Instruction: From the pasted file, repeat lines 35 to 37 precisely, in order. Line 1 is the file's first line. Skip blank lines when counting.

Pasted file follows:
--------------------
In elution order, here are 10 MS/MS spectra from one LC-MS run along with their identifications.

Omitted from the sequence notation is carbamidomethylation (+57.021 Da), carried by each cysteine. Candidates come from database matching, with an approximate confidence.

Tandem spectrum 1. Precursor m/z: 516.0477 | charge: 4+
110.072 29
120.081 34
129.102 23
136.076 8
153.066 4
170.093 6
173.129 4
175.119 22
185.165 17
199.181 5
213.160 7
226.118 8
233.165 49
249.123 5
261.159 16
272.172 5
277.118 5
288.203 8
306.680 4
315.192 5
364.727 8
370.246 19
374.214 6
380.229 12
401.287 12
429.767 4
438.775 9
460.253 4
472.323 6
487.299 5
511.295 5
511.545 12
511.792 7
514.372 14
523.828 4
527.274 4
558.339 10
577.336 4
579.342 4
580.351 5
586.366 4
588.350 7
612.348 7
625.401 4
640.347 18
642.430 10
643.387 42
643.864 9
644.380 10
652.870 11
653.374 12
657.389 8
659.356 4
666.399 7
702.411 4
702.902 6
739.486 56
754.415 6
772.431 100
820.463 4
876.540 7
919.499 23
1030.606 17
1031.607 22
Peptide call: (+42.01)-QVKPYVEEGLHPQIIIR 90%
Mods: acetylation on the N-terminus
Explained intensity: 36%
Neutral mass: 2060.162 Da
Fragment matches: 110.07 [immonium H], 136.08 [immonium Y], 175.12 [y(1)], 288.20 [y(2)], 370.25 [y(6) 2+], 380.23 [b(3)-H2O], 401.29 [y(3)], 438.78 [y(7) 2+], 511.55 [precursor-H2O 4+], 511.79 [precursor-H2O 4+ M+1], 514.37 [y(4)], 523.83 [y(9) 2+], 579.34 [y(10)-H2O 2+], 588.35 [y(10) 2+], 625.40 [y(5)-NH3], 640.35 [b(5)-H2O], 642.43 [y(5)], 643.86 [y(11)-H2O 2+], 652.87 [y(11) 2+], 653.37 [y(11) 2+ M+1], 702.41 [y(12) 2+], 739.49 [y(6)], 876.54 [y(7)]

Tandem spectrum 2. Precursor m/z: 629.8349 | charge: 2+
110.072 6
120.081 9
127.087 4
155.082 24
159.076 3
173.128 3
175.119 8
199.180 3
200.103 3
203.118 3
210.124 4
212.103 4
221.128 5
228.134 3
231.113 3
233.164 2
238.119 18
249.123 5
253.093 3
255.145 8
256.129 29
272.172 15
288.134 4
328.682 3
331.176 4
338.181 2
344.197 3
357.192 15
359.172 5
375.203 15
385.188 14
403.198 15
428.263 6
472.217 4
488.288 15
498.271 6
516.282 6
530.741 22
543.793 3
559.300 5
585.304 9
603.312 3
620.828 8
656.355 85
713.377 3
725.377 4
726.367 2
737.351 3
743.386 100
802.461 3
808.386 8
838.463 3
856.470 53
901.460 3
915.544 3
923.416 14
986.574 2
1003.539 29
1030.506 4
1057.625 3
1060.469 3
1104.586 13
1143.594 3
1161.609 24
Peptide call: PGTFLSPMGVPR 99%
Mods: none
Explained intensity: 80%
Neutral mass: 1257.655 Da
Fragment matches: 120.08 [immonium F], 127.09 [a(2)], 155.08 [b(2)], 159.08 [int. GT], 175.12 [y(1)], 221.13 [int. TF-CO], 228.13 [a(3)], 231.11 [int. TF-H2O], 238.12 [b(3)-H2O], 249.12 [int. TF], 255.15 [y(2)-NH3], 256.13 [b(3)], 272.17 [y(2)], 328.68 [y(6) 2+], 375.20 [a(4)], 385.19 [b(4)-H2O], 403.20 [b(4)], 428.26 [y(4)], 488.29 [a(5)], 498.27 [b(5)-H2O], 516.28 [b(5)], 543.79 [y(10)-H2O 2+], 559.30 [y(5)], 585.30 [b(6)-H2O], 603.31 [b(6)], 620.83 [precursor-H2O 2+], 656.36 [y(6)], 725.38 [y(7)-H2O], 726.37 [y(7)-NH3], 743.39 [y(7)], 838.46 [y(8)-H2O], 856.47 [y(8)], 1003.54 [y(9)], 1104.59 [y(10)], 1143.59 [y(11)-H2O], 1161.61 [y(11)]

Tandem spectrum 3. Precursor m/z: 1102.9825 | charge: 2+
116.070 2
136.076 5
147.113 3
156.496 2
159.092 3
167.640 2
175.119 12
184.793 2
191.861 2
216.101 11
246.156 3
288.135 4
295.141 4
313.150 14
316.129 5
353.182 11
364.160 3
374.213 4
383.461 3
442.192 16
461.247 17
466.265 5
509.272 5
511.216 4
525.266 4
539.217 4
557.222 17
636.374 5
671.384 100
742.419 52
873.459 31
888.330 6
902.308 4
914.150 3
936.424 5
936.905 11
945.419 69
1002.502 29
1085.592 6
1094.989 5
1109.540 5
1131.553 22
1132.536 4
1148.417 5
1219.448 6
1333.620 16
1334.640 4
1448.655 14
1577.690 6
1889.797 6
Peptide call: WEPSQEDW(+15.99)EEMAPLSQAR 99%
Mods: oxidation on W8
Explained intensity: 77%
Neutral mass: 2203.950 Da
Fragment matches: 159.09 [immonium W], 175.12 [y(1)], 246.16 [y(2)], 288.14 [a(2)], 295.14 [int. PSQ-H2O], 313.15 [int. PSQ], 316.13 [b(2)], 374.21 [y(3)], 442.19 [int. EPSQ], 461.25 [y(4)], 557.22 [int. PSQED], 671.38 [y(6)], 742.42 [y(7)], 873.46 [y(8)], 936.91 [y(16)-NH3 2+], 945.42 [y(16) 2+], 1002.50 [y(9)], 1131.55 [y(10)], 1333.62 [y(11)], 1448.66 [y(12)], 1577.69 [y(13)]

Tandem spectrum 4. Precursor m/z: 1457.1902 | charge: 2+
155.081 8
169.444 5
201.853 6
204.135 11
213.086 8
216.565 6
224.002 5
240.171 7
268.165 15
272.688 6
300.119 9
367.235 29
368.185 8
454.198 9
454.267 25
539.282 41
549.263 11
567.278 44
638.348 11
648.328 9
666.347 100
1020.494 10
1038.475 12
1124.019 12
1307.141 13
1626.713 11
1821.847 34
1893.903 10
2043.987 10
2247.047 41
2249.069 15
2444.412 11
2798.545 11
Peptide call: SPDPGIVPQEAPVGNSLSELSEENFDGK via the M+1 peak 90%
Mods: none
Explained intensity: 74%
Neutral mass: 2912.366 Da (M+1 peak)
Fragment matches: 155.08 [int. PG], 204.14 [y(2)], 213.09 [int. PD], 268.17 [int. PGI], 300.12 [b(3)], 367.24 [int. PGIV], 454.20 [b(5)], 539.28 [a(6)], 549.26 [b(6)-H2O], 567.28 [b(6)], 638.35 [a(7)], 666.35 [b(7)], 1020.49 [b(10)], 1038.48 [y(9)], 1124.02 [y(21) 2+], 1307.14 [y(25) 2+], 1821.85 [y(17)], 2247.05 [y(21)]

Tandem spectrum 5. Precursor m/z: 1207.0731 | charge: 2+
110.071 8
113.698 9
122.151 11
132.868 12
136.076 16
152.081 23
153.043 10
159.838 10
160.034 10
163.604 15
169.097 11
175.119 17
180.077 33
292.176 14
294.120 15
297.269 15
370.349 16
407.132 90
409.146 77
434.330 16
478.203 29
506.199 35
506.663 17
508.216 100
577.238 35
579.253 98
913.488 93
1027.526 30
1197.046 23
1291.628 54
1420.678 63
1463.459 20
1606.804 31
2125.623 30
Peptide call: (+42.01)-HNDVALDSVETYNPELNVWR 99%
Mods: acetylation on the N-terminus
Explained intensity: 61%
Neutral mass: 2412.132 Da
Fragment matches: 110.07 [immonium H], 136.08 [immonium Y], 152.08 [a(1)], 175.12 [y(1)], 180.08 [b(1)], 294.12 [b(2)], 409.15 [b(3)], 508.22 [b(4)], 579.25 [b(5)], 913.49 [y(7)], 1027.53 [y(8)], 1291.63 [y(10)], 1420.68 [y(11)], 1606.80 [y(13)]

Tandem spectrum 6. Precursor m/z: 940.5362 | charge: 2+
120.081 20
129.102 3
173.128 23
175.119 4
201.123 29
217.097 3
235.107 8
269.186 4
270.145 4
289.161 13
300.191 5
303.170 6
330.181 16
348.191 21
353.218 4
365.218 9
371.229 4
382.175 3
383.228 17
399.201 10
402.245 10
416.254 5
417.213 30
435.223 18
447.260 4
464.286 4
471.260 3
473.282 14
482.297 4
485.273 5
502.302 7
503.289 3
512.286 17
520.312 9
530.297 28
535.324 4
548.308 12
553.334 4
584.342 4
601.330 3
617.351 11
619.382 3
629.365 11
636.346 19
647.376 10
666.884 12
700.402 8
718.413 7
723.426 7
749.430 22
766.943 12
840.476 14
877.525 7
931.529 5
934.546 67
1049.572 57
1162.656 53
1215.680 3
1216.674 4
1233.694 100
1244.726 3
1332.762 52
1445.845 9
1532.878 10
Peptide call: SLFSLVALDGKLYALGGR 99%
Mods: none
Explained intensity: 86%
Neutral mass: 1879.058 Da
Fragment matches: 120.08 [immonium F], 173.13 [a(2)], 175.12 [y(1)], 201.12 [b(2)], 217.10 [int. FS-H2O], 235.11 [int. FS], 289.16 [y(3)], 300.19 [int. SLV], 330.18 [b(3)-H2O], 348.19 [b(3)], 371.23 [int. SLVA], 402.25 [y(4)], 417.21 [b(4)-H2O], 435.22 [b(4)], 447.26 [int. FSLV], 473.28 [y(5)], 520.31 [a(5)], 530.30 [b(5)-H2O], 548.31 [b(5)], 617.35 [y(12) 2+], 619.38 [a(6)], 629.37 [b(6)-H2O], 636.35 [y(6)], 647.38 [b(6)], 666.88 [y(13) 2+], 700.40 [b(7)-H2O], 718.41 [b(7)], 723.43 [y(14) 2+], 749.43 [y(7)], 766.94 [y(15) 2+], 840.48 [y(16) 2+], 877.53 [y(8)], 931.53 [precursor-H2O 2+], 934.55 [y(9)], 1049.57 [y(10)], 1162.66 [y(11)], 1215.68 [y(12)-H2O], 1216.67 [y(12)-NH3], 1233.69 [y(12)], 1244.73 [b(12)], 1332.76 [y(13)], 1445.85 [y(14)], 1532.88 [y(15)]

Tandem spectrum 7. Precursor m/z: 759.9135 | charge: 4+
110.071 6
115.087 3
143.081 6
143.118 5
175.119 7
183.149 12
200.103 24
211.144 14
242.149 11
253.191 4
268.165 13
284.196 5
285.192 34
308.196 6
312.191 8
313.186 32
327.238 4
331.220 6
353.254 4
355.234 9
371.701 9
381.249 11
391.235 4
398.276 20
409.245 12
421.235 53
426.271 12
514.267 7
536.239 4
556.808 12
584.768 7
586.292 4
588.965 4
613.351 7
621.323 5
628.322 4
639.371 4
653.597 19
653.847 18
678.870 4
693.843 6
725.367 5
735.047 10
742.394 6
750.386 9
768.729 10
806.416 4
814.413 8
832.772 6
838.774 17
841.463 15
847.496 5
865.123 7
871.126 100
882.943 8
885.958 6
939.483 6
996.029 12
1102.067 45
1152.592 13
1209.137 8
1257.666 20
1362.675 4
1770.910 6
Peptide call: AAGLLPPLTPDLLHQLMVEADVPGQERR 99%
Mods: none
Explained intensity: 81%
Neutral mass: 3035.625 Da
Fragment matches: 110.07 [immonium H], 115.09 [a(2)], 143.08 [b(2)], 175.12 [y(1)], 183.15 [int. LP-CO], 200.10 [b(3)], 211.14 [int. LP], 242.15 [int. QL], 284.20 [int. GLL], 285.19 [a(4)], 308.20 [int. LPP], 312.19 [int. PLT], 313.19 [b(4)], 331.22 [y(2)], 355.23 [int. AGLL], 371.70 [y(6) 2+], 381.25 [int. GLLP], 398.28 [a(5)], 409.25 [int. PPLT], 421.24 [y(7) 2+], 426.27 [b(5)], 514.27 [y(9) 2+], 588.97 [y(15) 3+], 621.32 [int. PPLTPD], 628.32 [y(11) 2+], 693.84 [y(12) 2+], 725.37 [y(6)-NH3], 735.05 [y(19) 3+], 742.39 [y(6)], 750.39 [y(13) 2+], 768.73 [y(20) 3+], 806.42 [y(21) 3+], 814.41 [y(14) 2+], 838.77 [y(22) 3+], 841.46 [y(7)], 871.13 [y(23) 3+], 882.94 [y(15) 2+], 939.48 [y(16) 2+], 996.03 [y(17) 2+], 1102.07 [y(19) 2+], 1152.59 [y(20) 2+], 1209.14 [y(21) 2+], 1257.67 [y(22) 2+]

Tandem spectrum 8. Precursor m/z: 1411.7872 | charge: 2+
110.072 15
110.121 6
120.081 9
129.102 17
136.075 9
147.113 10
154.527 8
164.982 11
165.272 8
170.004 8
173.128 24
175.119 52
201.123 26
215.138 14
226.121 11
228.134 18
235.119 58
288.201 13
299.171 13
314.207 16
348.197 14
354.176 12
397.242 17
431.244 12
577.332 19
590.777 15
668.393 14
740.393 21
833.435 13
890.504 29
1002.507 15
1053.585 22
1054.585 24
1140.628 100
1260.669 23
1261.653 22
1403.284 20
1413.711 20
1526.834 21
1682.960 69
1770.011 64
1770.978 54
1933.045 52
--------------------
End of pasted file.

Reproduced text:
511.545 12
511.792 7
514.372 14